Guys experiencing pelvic pain often have correlated anxiety and stress. C’mon! It’s your privates we’re talkin’ about here.

In fact, “the more stress patients perceived during the first 6 months after a healthcare visit, the more pain and disability were reported after 12 months,”5 so the sooner you learn about why you hurt and what you can do about it, the better the outcome. “Knowledge is analgesic” with no side effects![7]

Where does a guy with pain down below go for help?

Google can be helpful if you know how to weed out the garbage. There’s no shortage of misinformation out there, so equip yourself with knowledge from qualified healthcare professionals who specialize in the ‘down below’ kind of pain.

Surprisingly, not all healthcare providers have a good handle on modern pain science and they may lack the confidence and training in pain treatment.[8] Make sure the health professional you’re working with listens to your concerns, validates your pain experience and has knowledge of current pain science. Check out this website for a list of questions you can ask your health professional to see if they do understand.

Pain doesn’t have a cookie-cutter cure. Usually, pelvic pain requires a multi-modal treatment plan.

If you’re currently experiencing pelvic pain, know that you’re not afflicted for life. The processes behind pain aren’t permanent. Your body has phenomenal capabilities to adapt, change and heal. It’s called neuroplasticity and it’s good news because it means that it’s never too late for your body to learn a new pathway.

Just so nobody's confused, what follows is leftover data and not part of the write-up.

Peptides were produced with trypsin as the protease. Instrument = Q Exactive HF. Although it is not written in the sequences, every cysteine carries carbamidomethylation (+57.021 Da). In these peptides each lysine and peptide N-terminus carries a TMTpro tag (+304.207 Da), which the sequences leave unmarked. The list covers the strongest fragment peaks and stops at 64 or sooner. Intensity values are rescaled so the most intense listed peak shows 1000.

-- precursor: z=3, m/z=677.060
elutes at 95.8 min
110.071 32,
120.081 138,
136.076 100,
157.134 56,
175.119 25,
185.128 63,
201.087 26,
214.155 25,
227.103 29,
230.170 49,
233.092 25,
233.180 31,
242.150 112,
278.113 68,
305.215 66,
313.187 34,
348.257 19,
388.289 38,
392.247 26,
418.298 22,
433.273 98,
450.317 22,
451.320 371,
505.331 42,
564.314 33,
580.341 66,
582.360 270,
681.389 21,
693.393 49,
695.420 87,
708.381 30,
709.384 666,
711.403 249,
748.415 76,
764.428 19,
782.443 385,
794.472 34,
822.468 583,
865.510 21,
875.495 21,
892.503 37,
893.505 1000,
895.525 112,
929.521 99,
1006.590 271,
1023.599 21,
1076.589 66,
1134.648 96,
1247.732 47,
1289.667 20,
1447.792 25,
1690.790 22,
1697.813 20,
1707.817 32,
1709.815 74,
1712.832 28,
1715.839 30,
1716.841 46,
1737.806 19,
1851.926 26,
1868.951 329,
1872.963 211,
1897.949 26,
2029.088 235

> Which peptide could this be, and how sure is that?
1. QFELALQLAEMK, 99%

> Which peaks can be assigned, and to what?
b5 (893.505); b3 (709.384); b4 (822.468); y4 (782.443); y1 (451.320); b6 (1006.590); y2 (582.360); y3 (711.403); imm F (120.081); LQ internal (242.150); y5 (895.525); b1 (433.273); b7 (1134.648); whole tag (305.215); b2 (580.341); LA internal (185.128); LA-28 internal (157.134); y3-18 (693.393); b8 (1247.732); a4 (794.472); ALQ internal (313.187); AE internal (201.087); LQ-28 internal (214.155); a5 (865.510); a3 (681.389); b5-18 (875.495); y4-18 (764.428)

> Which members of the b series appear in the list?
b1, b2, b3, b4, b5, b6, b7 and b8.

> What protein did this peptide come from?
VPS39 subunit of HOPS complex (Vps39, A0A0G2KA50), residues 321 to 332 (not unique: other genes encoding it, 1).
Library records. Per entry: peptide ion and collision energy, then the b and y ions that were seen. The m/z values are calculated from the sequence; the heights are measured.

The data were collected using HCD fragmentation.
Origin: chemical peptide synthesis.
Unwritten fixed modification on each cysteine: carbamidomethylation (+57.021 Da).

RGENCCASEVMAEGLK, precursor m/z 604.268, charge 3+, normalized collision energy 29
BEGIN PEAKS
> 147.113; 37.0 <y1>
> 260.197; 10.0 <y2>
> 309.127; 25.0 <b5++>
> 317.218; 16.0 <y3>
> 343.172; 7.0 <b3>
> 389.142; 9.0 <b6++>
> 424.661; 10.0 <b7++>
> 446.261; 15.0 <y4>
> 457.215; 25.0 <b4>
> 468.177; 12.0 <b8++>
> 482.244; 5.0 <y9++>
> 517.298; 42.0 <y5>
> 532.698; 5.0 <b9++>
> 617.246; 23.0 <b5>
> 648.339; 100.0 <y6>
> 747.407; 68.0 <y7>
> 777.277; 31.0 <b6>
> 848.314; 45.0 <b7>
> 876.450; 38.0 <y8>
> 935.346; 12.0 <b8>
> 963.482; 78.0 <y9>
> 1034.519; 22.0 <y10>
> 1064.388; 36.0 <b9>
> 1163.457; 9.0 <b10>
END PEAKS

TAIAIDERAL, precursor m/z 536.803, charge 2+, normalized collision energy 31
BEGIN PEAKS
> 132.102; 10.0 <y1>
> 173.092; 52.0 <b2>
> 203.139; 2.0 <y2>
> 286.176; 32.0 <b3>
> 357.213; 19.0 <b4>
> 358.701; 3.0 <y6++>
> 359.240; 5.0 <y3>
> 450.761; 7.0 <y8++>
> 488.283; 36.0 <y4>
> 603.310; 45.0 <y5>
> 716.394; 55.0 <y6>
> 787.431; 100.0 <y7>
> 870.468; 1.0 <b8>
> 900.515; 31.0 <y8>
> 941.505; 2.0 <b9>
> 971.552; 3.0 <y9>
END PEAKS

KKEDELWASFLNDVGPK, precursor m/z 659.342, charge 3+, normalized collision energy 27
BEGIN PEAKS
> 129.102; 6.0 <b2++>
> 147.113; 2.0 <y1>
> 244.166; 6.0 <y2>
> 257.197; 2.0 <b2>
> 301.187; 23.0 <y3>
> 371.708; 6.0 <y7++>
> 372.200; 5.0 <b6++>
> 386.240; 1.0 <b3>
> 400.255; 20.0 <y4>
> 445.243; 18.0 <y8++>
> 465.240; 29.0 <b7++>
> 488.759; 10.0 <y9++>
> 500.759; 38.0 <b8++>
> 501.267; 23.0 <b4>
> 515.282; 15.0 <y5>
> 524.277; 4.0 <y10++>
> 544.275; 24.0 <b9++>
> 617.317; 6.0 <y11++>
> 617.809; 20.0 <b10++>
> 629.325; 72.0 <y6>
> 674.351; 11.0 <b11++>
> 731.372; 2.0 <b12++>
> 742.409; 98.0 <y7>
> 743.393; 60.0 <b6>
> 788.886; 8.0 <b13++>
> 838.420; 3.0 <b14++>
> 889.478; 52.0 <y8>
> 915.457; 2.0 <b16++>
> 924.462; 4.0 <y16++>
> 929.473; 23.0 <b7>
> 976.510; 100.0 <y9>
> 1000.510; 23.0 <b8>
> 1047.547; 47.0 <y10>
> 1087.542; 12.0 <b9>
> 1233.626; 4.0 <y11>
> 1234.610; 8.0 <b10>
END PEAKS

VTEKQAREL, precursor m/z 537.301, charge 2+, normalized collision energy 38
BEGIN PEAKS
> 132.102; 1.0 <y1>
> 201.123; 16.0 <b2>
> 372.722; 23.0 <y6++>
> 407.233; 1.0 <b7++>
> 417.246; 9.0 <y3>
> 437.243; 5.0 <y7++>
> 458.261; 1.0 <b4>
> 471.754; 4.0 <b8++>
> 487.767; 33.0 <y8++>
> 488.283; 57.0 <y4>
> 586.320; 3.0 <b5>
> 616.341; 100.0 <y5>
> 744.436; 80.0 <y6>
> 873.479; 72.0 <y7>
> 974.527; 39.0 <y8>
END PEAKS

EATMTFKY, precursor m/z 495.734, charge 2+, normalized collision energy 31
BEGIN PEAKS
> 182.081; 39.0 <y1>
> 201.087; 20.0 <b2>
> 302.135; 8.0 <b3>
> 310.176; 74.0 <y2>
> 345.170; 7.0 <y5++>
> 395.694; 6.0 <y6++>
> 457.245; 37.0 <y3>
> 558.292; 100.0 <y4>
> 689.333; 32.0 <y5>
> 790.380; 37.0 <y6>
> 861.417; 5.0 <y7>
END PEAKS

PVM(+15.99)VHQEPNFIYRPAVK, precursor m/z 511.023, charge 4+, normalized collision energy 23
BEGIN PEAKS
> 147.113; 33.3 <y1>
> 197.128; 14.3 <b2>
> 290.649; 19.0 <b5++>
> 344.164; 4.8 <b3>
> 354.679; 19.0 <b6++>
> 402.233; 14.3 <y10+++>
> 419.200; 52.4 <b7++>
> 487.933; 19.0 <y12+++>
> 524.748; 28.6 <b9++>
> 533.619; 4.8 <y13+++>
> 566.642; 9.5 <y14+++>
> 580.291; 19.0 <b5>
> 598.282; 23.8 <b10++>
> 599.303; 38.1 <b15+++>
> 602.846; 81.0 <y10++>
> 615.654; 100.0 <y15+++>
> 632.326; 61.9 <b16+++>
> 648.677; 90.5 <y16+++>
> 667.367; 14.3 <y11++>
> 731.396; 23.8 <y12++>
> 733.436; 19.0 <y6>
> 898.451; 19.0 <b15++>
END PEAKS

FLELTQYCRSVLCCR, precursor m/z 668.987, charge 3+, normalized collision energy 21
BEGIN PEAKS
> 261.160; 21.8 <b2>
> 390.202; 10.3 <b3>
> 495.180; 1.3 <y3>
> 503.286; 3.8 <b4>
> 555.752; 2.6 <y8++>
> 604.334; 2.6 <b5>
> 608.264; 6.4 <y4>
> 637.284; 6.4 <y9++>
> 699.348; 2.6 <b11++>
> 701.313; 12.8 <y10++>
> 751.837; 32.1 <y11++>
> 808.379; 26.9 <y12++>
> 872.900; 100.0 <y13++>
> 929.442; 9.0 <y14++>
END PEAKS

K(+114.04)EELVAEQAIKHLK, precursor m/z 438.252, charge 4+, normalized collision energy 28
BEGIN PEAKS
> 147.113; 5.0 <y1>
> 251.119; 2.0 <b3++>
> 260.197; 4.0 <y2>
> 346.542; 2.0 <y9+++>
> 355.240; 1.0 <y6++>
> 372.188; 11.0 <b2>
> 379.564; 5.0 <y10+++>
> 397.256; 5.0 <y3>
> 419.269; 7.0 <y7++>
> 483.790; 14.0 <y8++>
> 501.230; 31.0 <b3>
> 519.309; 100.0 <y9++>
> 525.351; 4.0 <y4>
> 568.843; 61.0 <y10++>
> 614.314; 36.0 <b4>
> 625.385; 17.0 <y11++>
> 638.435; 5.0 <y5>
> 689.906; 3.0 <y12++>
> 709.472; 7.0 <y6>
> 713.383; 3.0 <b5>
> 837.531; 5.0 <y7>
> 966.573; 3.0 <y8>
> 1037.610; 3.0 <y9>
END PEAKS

Try a new approach to the pain in your pants. With a road map for your recovery and the right coach, armed with the latest pain science, pain can take a back seat so that you can enjoy the ride (ahem, in your pants).

Life is better without pain in your pants.

[1] Macaluso, M. (2007). Chronic Prostatitis Syndrome: A Common, but Poorly Understood Condition. Part I. European Association of Urology, 5, 1-15.

[2] Nguyen CT and Shoskes DA, in Chronic Prostatitis / Chronic Pelvic Pain Syndrome. Humana Press, 2008. Shoskes DA, ed.

[3] Shoskes, D., & Polackwich, A. (2016). Chronic prostatitis/chronic pelvic pain syndrome: a review of evaluation and therapy. Prostate Cancer and Prostatic Diseases, 1-7.

[4] Nickel, J., Freedland, S., Castro-Santamaria, R., & Moreira, D. (2017). Chronic Prostate Inflammation Predicts Symptom Progression in Patients with Chronic Prostatitis/Chronic Pelvic Pain. The Journal of Urology, 198, 122-128.

[5] Riegel, B., Bruenahl, C., Ahyai, S., Bingel, U., Fisch, M., Lowe, B. (2014). Assessing psychological factors, social aspects and psychiatric co-morbidity associated with chronic prostatitis/chronic pelvic pain syndrome (CP/CPPS) in men – A systematic review. Journal of Psychosomatic Research, 77, 333-350.

[6] Galdas, P.M, Cheater, F. Marshall, P. (2005). Men and health-help seeking behaviour: literature review. Journal of Advanced Nursing, 49(6), 616-623.

[7] Moseley, L.G., Butler, D. (2015). Fifteen Years of Explaining Pain: The Past, Present, and Future. The Journal of Pain. 16(9), 807-813.

[8] Beth D. Darnall, Judith Scheman, Sara Davin, John W. Burns, Jennifer L. Murphy, Anna C. Wilson, Robert D. Kerns, Sean C. Mackey; Pain Psychology: A Global Needs Assessment and National Call to Action, Pain Medicine, Volume 17, Issue 2, 1 February 2016, Pages 250–263,

Dr. Susie Gronski, DPT, PRPC, WCS, WHC is a licensed doctor of physical therapy, a board certified pelvic rehabilitation practitioner and a certified health coach.